Back-to-school shopping tips from your BBB


By John North - Contributing columnist



It seems like summer just started, but next month many parents will be sending the kids back to school.

Going back to school means it’s time for back-to-school shopping. Depending on what your child needs, back-to-school shopping can be expensive. On average, families of children in elementary school to high school plan to spend around $700, according to the National Retail Federation.

Better Business Bureau offers these tips for back-to-school shopping:

• Take inventory of what you already have. Reuse crayons, markers and pencils if they are still usable. Consider repackaging and cleaning out the old before you buy new supplies.

• Make a list of what you need and stick to it. Impulse buying can make your total cost increase in a hurry.

• Do your research and look for the deals. Determine which stores have the best sales, especially for the big-ticket items like laptops, tablets or dorm refrigerators. Look in sales ads for coupons to save more. Do stores price match?

• Buy for durability. Spending a bit more on high-quality products that will last longer can save money in the long run.

• Use coupons, discount codes and rebates programs when possible.

• Decide how much you should spend on each child and use it as teachable moment about creating a budget. Stick to the budget you set as well.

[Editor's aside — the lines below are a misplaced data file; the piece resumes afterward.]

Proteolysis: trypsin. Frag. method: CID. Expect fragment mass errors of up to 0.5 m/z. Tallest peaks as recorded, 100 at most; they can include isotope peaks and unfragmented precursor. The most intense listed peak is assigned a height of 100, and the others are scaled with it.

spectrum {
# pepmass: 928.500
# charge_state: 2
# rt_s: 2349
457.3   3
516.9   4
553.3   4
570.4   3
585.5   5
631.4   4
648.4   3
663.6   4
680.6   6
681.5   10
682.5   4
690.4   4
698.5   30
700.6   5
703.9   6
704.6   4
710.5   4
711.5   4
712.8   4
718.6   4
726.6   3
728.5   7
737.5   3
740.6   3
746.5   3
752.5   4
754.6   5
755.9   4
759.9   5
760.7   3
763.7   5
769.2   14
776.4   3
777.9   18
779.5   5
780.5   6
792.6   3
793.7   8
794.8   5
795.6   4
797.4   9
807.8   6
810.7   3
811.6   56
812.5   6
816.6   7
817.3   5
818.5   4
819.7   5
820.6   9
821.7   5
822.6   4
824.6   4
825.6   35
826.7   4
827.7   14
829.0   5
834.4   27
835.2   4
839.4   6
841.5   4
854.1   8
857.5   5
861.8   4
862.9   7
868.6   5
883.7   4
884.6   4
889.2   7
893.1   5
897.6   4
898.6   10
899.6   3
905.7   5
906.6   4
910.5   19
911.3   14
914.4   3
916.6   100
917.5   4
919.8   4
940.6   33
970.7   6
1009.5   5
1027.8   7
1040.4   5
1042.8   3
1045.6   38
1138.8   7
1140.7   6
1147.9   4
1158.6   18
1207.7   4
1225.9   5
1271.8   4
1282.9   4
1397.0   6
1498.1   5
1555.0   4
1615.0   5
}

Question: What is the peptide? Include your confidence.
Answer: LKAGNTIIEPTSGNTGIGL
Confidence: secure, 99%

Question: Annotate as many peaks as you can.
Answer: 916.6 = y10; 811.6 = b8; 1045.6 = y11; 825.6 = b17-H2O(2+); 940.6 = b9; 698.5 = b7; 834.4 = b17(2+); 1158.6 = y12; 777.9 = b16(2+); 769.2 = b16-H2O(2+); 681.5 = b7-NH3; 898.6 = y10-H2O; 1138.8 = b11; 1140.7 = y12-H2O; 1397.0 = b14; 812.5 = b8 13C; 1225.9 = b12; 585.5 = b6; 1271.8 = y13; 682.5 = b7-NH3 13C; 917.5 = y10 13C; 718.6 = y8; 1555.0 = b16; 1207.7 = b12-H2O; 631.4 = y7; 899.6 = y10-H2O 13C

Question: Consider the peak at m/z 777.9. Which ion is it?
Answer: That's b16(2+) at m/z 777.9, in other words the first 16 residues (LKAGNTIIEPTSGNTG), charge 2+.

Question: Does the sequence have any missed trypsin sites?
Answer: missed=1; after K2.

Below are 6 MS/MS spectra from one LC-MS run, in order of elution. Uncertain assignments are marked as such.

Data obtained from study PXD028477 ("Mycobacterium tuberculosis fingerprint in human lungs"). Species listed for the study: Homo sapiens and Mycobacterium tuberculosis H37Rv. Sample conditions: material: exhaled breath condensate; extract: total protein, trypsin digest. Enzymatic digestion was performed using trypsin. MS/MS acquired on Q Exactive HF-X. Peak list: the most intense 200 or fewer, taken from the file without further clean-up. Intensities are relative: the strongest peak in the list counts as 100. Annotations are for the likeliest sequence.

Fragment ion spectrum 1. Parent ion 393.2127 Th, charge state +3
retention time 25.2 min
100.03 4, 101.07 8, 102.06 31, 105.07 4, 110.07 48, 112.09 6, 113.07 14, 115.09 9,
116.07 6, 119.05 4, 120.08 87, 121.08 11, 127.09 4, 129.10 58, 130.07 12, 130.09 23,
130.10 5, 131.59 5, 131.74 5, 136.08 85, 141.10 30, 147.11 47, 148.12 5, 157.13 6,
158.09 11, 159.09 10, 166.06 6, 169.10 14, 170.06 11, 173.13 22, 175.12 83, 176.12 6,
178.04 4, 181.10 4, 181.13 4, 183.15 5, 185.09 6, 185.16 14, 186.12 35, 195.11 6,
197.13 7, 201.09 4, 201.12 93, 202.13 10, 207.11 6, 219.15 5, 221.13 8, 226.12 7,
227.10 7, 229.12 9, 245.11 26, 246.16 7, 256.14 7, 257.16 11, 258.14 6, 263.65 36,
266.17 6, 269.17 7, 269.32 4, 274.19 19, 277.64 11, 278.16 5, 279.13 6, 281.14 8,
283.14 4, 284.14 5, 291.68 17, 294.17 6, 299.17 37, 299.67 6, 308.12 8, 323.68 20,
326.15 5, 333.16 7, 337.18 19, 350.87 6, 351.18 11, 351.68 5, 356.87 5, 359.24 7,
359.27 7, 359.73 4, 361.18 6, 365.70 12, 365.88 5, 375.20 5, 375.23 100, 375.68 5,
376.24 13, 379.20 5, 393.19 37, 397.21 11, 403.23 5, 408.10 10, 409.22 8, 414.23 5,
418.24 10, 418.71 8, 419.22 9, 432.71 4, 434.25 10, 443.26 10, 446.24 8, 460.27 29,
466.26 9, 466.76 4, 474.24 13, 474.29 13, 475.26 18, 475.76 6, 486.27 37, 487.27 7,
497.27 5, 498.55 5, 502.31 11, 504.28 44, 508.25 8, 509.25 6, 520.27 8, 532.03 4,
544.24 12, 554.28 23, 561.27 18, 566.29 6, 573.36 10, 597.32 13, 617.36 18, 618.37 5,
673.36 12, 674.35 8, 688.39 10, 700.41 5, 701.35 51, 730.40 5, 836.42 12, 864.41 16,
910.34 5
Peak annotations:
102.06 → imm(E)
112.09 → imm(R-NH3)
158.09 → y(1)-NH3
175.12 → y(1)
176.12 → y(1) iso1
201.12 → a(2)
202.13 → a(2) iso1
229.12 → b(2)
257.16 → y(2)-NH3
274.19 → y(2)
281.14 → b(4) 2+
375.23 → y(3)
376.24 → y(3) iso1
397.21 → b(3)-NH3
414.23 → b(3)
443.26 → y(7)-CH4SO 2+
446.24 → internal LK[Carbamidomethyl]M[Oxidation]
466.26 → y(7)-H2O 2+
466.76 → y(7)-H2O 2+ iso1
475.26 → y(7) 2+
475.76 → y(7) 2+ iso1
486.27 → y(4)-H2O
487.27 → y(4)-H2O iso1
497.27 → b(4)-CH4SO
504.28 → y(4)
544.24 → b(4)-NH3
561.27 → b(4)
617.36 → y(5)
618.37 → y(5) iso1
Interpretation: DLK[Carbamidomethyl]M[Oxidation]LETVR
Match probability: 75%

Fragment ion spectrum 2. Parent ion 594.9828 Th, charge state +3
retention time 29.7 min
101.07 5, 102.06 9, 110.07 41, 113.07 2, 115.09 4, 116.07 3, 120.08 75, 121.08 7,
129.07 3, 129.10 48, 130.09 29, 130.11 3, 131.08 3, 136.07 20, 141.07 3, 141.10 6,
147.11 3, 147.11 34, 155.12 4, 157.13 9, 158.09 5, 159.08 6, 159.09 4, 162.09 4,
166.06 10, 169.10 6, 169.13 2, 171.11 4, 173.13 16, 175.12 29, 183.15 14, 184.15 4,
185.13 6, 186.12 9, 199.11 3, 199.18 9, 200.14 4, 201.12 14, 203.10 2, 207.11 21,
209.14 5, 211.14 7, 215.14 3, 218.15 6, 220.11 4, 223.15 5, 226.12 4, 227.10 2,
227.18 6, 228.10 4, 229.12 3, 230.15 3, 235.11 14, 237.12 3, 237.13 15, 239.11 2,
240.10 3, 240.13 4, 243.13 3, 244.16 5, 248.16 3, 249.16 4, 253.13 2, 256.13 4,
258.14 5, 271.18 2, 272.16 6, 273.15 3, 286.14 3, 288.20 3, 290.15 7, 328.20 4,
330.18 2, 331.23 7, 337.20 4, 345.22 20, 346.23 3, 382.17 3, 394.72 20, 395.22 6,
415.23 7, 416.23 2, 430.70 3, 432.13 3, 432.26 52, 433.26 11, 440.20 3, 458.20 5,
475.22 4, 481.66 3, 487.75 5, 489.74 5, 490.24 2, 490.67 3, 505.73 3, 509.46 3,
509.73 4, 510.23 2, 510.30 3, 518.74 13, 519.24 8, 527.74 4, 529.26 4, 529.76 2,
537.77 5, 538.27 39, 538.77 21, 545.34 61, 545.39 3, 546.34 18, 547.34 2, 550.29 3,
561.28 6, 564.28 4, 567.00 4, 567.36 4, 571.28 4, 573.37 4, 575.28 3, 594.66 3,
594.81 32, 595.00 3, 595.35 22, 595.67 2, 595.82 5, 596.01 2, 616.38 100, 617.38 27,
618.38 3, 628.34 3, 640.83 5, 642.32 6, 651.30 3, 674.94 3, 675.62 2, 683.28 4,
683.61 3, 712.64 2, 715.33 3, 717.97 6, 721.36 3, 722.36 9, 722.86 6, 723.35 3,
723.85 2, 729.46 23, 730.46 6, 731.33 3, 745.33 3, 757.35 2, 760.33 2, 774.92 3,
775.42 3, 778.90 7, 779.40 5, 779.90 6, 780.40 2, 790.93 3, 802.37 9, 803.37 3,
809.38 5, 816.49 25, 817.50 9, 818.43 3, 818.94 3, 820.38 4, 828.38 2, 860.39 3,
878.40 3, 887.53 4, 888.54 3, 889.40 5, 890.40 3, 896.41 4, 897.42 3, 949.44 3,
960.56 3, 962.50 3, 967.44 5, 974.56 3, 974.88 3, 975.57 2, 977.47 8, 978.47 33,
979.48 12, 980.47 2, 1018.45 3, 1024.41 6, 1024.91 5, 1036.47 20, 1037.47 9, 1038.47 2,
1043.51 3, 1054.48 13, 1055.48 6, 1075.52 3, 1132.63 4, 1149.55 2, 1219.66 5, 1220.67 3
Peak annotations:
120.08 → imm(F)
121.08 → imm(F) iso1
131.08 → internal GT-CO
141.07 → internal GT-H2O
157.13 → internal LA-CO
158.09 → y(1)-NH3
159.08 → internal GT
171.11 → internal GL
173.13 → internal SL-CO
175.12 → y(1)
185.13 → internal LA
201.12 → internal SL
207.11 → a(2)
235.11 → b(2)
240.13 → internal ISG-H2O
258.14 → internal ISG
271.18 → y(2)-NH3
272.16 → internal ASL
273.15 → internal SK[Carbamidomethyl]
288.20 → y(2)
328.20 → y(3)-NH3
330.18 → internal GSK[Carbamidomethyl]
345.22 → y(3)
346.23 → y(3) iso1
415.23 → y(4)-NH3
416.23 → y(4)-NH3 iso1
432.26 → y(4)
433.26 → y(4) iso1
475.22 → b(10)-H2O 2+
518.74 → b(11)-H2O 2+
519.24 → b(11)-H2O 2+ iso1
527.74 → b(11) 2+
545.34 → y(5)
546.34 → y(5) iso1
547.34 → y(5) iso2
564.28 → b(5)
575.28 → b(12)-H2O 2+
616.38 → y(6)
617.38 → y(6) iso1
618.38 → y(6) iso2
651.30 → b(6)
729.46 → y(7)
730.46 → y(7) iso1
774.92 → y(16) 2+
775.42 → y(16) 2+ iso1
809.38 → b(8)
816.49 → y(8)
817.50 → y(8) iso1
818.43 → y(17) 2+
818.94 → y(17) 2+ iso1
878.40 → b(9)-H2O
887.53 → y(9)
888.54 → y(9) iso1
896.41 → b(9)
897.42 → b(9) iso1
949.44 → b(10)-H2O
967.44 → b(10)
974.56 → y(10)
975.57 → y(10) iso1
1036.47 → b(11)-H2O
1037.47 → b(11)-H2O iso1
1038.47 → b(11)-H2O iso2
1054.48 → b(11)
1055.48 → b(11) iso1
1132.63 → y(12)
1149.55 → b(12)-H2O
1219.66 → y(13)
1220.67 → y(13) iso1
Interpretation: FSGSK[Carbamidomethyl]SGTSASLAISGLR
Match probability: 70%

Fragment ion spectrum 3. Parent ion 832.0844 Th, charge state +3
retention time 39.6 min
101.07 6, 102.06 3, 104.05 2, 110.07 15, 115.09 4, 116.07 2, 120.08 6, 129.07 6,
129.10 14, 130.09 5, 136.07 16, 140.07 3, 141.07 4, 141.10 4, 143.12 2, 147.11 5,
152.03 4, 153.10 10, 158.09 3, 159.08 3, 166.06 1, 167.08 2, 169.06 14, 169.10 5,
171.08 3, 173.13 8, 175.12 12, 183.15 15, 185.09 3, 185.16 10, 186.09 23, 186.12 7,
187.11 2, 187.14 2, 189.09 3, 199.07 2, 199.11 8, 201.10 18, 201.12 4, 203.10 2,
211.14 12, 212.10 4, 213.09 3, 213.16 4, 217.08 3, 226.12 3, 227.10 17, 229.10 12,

• Take advantage of the tax-free weekend. You can save some money on everything on your list. This year, it will be held Aug. 6-8. Ohio-back-to-school-tax-exempt items include clothing and shoes (less than $75 per item), school supplies (less than $20 per item) and instructional materials (less than $20 per item).

• Shop securely online. Make sure the URL starts with “https” and includes a lock symbol when shopping online. The s in “https” stands for secure.

• Make sure a sale is actually a sale. According to BBB’s Code of Advertising, the unqualified term “sale” may be used in advertising only if there is a significant reduction from the advertiser’s usual and customary price of the products or services offered and the sale is for a limited period of time. If you suspect that something labeled “sale” isn’t actually a sale, contact your BBB.

• Consider searching garage sales and thrift stores for items, specifically clothing.

• Know what your child can and can’t wear to school. Some clothing items may be off limits.

• Shop in bulk. Your child might run out of paper throughout the year or keep losing pencils. It’s good to have extra.

• Understand return policies and save your receipts. Keep in mind some items may be non-refundable or have restocking fees associated with them.

For more shopping advice, visit BBB.org or call 937-222-8525 or 800-776-5301. The Better Business Bureau can provide a list of BBB Accredited Businesses in specific industries and Business Profiles on ones you’re considering.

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By John North

Contributing columnist

The writer is the president and CEO of Better Business Bureau serving Dayton and Miami Valley.

The writer is the president and CEO of Better Business Bureau serving Dayton and Miami Valley.